Memphis, Tennessee – The largely manufactured drama of the PGA Tour’s postseason has always undermined the relative success in the playoffs.
Meaningful golf during a time of the year when only football matters is the secret sauce for the postseason, and reaching the Tour Championship always came with all kinds of perks, with the $18 million FedExCup champ being the primary motivator. But the real drama was an illusion.
The top 125 people who have historically qualified for the playoffs have also secured their place in the following season, which means, other than qualifying for the season finale, the only real stress test was working your way up the points list to make more money.
That changed this week as the circuit prepares to move to next year’s signature event schedule, with limited fields and most tournaments without a cut.
Next year’s eight signature events—The Sentry, AT&T Pebble Beach Pro-Am, Genesis Invitational, Arnold Palmer Invitational, RBC Heritage, Wells Fargo Championship, and Memorial and Travelers Championship—will feature 70- to 80-player courts. Primary qualification for these tournaments will be among the top 50 from the previous season’s points list.
That cut looms on Sunday at the FedEx St. Jude.
Again, there were always bubbles and projections framing the postseason narrative, but the focus on this year’s Top 50 ran deeper.
Keep in mind that exactly 3.11 points currently separate No. 50 (Nick Hardy) from No. 51 (Alex Smalley). That’s the difference between 13th and 14th in the Honda Classic—one stroke, one stroke, one bounce that stayed in the lane instead of engaging. One hit in next year’s reimagined timeline plotter would be huge in quantitative terms.
If the 50th on this year’s points list finishes 10th in all eight featured events in 2024, he will earn 1,400 points. By comparison, the 51st-place finisher on the points list would earn 600 points if he were to finish 10th in eight comparable complete events. That’s the difference between finishing the regular season 14th on the points list—almost guaranteed a trip to the Tour Championship—and finishing 71st (based on this year’s list) and not qualifying for the playoffs.
There is also a financial gap between signature events and their full field counterparts. The eight dedicated events in ’24 will play for $155 million in purses (based on ’23 accounts). The eight comparable tournaments — Sony Open, Farmers Insurance Open, WM Phoenix Open, The Classic (formerly Honda Classic), AT&T Byron Nelson, Valero Texas Open, RBC Canadian Open and Rocket Mortgage Classic — will offer $69.7 million in combined purses.
No one on next year’s Tour, whether they qualify for signature events or not, will go poor, but the gap between the haves and the have-nots has never been so clear.
It should be noted that six of next season’s signature events will not be cut. The three select stations that will see cuts — The Genesis Invitational, Arnold Palmer Invitational and the Memorial — will see the Top 50 and anyone within 10 shots of the lead play on the weekend. The guarantee of four rounds and a pay day is a cushion that cannot be ignored, and this new reality is not lost on players.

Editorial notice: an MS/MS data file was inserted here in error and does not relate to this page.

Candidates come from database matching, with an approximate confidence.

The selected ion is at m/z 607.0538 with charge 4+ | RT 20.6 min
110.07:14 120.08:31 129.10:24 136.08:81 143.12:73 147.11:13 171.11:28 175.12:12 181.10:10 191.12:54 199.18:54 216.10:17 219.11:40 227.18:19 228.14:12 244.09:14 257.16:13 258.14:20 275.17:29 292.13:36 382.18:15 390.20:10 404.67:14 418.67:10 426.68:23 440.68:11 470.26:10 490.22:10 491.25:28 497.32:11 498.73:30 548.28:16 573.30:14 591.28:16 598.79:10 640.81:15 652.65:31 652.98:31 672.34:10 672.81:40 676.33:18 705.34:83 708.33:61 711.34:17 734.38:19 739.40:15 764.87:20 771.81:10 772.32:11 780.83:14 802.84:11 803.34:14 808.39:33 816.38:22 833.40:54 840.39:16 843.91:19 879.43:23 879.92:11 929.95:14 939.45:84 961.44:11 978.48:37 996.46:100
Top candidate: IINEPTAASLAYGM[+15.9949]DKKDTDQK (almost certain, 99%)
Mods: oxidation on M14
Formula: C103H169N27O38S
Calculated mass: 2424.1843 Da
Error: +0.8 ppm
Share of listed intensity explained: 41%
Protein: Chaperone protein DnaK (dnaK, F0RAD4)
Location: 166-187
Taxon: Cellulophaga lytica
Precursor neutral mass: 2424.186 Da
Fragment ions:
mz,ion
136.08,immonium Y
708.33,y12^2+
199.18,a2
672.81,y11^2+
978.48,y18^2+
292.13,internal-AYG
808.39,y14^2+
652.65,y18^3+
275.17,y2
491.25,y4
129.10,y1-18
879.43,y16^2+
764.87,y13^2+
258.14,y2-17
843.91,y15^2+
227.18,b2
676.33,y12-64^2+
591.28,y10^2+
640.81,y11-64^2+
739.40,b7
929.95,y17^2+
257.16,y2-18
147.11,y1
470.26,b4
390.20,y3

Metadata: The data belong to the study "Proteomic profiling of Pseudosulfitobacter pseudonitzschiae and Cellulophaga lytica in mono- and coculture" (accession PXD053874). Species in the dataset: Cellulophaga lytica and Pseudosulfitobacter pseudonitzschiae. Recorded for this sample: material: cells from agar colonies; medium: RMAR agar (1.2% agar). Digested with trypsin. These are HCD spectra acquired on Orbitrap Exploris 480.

“Normally, top 30 is the limit. There’s a lot of rewards for the top 30. That gets you in all the disciplines, all the big events. That’s where you really want to be. That’s still where you want to be. Obviously that gives you the opportunity.” To win the FedExCup, which is what it’s about,” said Justin Rose. “But I think (top) 50 is a really important number. It’s been on my mind all year, just to make sure you’re playing at a level where next year you can build up a schedule to your liking and without compromise. (Top) 50 was a really important number, I think, for a lot of the guys on the tour this year.”
This buildup ends on Sunday, with no shortage of potential gainers and losers.
Saturday’s forecast included just two places to trade: Cam Davis moved into a tie for 12th thanks to a third-round 69, jumping from the 62nd to the predicted 49th and bumping Mackenzie Hughes, ranked 47th to start the week, to the 51st.
“I really don’t want to look at that until after the tour tomorrow. I’m going to try to make as many birdies as I can and see what happens at the end of that,” Davis said of his first 50 ordeal.
Harris English had been projected outside the top 50 all week after a 42 start to the post season, but he rallied late Saturday, playing the last 11 holes on the 3-under-par to move into the predicted 49th on the list. Patrick Rodgers (#42) was also down after the opening rounds from 70-72, but he made his way back into the top 50 with a 66 on Saturday.
Based on last year’s roster, anything close to 960 points should be safe to advance to next week’s BMW Championship and maintain a coveted spot in the top 50. That means every player from around No. 41 (Andrew Putnam with 914 points) and down will be watching the plate. Results carefully on Sunday.
In the history of the playoffs, the consequences have never been greater.